n October 1st the Pipeline and Hazardous Materials Safety Administration (PHMSA) finalized new rules for natural gas pipelines that have been in the works since 2011. The new PHMSA pipeline rule has expanded the segments of pipes that require periodic inspections, beefed-up reporting and record keeping guidelines, and asked operators to reconfirm their pipe’s maximum allowable operating pressure. Maintenance, especially unexpected maintenance, can cause prices to jump as recently seen in Algonquin pricing with Enbridge’s announced maintenance. That got us thinking: over the long term what pipes are most at risk as inspections and potentially maintenance due to PHMSA ramp up?
A boom in production thanks to the advent of horizontal drilling and hydraulic fracturing and public/political opposition to new pipe have put stress on the US’ aging natural gas infrastructure. The result has been that aging pipes are pushed harder and harder. Looking at a selected group of 25 major gas transmission lines representing about 140,000 miles of operational pipe shows that the average age of pipe operating in 2018 was 49.5 years.
Taking those 25 pipes and segmenting them into three broad regions shows that the much of the oldest pipes in the US are operating in Mid-America and the Eastern US. Probably not big surprise as much of this infrastructure was built during or after World War II to move oil and natural gas supply from the Gulf Coast to market centers like Chicago and New York. For example, TETCO was once comprised of two oil pipelines, Big Inch and Little Inch, built during WWII, then converted shortly after to natural gas service.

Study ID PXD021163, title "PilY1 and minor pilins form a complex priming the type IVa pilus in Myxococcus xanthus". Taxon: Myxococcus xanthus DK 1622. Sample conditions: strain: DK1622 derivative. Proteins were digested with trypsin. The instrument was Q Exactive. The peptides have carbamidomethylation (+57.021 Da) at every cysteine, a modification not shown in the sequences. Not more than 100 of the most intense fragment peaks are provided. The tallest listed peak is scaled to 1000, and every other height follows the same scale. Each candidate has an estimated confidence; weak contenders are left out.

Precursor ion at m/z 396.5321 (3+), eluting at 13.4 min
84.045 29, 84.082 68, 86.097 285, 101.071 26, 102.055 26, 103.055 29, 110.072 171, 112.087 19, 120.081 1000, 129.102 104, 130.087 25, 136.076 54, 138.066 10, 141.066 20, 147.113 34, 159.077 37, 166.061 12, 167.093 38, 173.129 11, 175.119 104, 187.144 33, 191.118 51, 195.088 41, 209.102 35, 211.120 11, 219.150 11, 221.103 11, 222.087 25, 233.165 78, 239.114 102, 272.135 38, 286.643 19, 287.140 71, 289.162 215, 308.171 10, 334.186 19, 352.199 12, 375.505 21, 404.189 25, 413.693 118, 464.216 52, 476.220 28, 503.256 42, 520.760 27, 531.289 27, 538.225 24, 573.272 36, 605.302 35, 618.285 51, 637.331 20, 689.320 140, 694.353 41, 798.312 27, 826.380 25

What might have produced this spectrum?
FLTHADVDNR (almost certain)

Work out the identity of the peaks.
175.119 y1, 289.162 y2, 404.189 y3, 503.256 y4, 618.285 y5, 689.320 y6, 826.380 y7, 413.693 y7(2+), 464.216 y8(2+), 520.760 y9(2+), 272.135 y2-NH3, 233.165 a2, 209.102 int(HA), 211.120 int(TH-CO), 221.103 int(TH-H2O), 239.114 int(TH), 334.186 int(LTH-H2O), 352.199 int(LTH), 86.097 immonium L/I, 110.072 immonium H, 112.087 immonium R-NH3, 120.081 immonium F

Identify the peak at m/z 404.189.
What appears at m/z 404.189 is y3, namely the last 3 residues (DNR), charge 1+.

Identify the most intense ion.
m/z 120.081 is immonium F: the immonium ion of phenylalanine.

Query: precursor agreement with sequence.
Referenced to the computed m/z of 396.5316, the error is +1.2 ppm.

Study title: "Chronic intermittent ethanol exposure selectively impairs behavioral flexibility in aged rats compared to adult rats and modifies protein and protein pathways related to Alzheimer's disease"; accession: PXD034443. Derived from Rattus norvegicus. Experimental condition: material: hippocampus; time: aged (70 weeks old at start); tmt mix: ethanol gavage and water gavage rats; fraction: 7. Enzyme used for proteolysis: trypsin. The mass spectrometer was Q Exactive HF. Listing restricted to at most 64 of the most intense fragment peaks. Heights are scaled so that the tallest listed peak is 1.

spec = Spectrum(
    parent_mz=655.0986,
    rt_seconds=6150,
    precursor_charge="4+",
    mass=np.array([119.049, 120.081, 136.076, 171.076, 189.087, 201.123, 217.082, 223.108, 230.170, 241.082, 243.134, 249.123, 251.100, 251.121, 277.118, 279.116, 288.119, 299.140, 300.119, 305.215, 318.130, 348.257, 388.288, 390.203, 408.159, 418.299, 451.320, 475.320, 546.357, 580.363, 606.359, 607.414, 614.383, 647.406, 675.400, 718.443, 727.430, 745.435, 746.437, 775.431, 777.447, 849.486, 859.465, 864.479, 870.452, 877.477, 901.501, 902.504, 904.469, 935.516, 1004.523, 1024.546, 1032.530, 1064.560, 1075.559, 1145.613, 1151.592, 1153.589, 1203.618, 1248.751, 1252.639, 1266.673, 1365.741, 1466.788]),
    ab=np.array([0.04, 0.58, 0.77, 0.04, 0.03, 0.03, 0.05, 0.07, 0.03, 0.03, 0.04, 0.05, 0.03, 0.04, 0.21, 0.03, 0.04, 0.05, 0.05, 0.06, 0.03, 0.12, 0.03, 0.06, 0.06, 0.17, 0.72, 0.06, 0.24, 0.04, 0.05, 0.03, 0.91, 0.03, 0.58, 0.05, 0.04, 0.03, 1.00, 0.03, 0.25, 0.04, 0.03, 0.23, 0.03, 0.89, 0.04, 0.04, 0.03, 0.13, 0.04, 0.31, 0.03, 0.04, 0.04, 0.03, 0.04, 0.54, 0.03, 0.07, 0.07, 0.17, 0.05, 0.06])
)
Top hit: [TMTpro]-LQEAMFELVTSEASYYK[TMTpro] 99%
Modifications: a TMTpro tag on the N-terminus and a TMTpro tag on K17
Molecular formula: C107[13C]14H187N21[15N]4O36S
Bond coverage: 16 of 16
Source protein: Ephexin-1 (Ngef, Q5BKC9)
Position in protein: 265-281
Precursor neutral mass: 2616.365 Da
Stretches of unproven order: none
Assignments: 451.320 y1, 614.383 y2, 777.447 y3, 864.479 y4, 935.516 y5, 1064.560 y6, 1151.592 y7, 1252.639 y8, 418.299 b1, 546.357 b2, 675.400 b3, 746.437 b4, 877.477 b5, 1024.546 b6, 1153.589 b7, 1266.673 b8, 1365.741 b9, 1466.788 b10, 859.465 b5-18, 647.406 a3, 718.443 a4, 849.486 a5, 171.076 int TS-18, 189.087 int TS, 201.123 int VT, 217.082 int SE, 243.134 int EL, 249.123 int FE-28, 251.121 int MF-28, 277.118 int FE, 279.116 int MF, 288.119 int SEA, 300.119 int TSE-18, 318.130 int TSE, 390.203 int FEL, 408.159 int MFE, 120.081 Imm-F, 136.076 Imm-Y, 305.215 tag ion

Obviously, a lot has changed since World War II. For the most part over the past 15 years, the US has set new gas production records. While new pipes like Gulf Coast Express, Rover, NEXUS, and Atlantic Sunrise have facilitated some of this recent growth, existing pipes in the ground have carried their share of the burden as well.
With the growing importance of getting gas to the Gulf Coast, especially in preparation for Wave 2 LNG export facilities (see our recent study, Getting to the Gulf), any interruption in supply could have far reaching effects as export facilities have to utilize different sources of supply in the case of an outage. Nothing is expected to change overnight. Operators have until 2028 to inspect half of the required mileage. The remaining mileage must be inspected by 2035. Meanwhile, any potential outages or required maintenance will have implications to production potential, basis prices, and how demand sources natural gas supply. For other factors driving long-term gas supply see our Long Term Gas Outlook.